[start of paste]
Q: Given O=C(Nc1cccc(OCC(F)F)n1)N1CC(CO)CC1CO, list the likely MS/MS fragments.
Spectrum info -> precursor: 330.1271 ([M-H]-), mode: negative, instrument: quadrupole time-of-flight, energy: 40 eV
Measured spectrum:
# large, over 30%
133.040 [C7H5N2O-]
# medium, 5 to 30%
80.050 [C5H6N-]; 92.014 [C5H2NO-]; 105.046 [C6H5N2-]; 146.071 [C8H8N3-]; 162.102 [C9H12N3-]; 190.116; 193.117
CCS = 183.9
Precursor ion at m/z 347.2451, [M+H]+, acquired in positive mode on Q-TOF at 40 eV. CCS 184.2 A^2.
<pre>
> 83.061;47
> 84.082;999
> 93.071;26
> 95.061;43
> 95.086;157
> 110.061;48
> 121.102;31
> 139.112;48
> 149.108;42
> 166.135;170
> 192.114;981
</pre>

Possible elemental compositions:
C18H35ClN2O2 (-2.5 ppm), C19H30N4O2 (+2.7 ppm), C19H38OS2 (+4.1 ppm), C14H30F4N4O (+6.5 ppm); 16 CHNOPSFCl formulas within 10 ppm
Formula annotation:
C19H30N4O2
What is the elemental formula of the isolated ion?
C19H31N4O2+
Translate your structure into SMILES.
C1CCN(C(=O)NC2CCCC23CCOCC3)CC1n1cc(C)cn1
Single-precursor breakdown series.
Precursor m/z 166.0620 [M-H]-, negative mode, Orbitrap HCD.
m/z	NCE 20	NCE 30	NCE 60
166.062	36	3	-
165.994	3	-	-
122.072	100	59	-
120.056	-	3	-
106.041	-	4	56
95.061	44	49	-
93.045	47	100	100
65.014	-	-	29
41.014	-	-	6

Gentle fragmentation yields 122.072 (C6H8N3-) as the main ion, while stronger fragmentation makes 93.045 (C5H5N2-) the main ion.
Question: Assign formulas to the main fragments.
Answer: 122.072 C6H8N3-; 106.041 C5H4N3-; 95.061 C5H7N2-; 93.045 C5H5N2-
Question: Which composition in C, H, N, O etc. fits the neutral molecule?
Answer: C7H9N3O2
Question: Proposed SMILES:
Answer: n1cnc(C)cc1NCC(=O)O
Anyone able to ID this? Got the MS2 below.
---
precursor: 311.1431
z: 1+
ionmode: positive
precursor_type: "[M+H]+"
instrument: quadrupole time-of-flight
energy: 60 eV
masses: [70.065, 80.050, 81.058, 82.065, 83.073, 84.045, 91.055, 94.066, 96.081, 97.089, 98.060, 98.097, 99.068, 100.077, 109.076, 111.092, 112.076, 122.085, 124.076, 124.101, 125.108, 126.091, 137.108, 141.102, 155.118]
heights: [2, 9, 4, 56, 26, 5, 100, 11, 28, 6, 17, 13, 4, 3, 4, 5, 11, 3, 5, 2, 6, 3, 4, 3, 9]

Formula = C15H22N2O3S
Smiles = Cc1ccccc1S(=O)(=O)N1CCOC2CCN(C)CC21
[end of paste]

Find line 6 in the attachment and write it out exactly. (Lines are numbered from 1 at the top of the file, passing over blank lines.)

# medium, 5 to 30%